You may have read my last post when I introduced you to the first of the 4 types of questions you could expect to be asked during an interview situation ‘Icebreakers’ https://www.wearethecity.com/interview-questions-answers-part-1/
During this second part I will explain Requests for information.
As with the icebreakers, these are usually straightforward enquiries, but the interview has now moved into a different phase. Some of these questions can be answered in a few words, others you may need to expand upon. Watch out here for a familiar trick that interviewer’s use, which is to leave a sustained pause after your answer. Don’t go back in there with more, it shows a lack of confidence and you may regret what you say.
Tell me about yourself:
Probably the most common question you’ll come up against. So it’s worth preparing a brief summation of your career and achievements. That’s it. Just your career – jobs you’ve held that relate to the position you are interviewing for. If you have relevant experience, this is the place to bring it up. If not, explain why the experience you have can help you in this role.
Tell me about a difference you have made
This is a good place for a positive anecdote about something you achieved in your previous role. Ideally this should relate in some way to the new position.
Why did you leave your last job?
The key here is not to badmouth anyone at your previous (or present) firm. There is no reason for the interviewer to know any of this. Stay positive and talk about seeking new opportunities and the need to develop and make progress in your career.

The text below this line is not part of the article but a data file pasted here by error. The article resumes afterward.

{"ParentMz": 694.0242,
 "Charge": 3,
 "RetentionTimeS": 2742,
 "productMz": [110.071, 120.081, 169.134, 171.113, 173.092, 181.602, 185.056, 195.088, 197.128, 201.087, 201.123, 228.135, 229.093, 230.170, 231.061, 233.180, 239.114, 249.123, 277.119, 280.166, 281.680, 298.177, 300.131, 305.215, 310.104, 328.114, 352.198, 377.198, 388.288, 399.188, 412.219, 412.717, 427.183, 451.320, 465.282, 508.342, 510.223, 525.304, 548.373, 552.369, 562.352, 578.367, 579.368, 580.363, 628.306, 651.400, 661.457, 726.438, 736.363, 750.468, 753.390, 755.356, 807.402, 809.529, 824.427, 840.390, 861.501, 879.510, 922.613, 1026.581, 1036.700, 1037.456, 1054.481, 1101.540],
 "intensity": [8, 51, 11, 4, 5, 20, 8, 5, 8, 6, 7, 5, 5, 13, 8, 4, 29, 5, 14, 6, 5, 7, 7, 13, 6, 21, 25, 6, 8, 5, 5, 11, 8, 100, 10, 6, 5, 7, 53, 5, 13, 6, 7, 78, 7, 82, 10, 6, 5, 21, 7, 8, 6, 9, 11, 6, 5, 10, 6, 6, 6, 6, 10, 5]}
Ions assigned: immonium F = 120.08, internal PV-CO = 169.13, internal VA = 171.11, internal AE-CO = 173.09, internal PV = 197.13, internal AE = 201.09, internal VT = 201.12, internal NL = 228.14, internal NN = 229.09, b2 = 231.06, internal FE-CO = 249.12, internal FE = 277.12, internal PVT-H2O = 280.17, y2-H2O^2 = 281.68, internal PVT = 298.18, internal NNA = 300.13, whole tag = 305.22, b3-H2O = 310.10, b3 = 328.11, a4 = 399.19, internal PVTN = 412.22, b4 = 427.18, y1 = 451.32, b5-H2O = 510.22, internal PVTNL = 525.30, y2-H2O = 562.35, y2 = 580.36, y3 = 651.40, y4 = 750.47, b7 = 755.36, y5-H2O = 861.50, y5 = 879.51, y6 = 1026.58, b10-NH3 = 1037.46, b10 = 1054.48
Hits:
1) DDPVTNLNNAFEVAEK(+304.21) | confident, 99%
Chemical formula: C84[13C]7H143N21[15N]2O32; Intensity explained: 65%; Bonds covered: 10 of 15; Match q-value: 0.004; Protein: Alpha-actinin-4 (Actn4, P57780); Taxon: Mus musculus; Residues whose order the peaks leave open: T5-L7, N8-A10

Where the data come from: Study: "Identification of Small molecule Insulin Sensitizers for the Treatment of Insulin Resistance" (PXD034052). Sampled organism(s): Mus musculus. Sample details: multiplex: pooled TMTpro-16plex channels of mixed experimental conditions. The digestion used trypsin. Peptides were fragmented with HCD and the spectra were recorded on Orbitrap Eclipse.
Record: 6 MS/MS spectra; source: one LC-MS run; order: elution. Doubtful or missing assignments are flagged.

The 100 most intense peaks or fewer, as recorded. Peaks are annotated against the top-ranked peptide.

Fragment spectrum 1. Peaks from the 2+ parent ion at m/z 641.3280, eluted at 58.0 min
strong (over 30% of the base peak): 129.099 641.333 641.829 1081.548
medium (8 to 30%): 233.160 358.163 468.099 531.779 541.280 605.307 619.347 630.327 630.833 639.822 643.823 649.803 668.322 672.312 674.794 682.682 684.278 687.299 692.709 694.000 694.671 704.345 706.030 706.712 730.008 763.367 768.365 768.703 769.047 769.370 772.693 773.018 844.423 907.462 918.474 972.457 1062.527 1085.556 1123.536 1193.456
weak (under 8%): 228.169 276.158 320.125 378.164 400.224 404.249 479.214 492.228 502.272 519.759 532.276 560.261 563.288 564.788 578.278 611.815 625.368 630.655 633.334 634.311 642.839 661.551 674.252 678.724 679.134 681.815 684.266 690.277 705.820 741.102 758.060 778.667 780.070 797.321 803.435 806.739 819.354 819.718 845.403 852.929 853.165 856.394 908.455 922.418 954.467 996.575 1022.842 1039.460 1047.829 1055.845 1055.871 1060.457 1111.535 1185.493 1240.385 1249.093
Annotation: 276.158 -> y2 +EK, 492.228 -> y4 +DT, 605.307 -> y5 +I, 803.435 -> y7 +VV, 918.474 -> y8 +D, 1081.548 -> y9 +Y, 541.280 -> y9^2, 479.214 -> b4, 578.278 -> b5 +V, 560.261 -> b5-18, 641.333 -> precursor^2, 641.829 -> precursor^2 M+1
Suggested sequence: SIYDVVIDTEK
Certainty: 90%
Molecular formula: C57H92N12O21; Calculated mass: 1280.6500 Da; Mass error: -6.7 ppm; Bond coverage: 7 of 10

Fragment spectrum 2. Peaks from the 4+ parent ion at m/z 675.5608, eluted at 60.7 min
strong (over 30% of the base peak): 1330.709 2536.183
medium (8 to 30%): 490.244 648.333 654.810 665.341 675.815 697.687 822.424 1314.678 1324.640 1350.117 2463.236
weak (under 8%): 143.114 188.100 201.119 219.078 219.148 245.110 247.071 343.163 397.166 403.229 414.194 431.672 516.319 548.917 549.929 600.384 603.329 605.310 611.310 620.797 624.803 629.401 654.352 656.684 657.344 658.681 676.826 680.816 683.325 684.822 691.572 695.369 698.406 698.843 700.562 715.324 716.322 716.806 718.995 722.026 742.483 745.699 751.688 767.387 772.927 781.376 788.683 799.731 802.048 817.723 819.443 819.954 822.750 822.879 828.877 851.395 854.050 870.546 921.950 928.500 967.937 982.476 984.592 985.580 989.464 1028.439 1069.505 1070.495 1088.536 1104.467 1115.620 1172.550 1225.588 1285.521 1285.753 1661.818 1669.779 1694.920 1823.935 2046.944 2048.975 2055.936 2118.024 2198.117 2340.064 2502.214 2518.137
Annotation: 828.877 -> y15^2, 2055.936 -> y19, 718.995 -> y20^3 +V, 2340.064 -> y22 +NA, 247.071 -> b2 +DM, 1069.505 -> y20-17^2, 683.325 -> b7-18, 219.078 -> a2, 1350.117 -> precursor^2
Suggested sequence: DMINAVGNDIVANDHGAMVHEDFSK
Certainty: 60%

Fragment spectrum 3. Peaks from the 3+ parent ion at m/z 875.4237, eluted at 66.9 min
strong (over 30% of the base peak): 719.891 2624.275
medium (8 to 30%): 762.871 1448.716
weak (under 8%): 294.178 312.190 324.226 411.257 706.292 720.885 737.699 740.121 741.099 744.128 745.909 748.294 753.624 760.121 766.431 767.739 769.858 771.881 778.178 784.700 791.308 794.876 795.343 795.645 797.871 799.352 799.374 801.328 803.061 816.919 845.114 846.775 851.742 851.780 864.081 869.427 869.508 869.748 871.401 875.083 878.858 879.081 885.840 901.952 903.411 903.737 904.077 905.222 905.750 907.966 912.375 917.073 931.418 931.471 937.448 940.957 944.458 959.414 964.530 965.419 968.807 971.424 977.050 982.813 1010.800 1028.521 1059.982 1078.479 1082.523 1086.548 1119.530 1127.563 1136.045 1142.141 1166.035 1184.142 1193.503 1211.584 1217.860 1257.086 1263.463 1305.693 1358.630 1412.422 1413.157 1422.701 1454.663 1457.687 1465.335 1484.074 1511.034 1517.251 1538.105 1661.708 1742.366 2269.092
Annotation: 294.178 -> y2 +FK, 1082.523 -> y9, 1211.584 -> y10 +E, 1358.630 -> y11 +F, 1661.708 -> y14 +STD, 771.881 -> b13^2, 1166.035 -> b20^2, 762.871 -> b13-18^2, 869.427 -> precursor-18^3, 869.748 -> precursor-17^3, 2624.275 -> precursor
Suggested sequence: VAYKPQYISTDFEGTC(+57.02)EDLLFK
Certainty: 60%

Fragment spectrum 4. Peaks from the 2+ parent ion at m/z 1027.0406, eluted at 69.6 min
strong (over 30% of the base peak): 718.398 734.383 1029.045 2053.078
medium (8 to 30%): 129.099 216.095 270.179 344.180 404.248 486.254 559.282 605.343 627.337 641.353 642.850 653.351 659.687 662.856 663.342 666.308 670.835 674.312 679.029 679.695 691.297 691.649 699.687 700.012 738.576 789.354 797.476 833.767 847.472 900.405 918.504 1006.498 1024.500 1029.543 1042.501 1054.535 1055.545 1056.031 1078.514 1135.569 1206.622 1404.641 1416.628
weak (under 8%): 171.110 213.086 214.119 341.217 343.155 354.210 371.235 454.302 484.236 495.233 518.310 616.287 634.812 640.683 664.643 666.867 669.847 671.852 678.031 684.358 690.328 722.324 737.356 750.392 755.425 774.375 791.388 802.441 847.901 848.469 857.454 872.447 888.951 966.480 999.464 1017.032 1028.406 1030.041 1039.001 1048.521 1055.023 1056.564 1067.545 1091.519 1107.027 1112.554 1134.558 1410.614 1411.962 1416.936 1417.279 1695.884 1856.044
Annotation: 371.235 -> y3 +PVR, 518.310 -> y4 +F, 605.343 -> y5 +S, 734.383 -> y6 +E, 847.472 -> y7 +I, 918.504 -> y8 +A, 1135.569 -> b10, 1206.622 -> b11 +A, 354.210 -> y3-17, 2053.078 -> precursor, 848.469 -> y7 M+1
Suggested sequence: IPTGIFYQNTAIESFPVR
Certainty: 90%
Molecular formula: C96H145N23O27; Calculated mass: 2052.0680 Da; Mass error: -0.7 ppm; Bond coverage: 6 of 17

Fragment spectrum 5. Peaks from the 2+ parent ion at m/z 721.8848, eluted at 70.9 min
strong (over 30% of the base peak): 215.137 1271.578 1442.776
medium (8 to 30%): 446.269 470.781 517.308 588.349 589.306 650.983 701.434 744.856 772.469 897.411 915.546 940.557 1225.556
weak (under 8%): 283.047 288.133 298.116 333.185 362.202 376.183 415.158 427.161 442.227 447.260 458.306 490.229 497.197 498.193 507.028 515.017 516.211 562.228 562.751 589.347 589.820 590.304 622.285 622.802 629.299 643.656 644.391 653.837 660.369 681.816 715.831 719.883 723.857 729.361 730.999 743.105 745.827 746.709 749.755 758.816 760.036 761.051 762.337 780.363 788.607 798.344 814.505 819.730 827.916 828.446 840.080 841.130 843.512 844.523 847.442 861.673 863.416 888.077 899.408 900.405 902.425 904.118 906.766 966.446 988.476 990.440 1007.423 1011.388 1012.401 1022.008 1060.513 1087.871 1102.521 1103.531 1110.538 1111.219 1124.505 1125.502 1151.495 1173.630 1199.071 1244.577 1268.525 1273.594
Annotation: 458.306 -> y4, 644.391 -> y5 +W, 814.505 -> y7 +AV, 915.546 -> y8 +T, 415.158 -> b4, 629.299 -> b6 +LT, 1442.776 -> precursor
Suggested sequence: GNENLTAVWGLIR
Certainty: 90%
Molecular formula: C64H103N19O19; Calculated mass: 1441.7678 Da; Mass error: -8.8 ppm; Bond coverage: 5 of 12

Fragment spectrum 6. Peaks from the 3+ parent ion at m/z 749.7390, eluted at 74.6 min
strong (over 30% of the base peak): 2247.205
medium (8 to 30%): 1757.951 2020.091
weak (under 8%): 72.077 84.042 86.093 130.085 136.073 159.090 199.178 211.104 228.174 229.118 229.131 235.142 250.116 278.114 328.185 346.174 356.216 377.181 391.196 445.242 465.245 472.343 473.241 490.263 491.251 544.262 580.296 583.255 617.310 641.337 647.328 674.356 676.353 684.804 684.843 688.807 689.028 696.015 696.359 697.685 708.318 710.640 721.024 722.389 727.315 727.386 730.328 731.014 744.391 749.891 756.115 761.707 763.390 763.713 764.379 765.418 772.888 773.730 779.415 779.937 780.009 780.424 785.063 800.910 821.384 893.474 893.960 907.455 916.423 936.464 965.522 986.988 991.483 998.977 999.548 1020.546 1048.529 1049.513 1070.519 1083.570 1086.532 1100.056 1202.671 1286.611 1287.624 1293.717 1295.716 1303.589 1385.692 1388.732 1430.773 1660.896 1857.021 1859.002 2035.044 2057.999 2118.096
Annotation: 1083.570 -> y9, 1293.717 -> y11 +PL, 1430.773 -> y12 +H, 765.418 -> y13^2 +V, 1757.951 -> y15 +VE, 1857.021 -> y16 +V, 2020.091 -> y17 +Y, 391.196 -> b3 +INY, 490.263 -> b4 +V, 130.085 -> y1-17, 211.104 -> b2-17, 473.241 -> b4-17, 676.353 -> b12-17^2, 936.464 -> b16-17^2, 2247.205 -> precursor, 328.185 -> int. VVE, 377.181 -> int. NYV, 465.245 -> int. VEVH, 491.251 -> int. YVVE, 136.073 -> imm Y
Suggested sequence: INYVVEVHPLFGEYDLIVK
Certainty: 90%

How long would you be looking to work for us if hired?
Be honest but brief. You need to keep the focus on this job and what you can do for this organisation. However, avoid being too specific. Something like this should work: “As long as we both feel I’m doing a good job and my career aspirations are being met I would be very happy to stay.”
Would you be willing to relocate (or are you willing to work overtime, nights or weekends?)
This is the type of question you need to be clear about prior to the interview. Above all, do not say yes just to get the job if that’s not how you feel. Honesty with yourself and clarity in your mind about what you’re looking for in a role could save yourself many problems later in your career.
“An objection is not a rejection; it is simply a request for more information”
Watch out for my next post when I will inform you about ‘Attitude Questions’.
Nikki Hutchison, Corporate Mentor for the Internal Job Market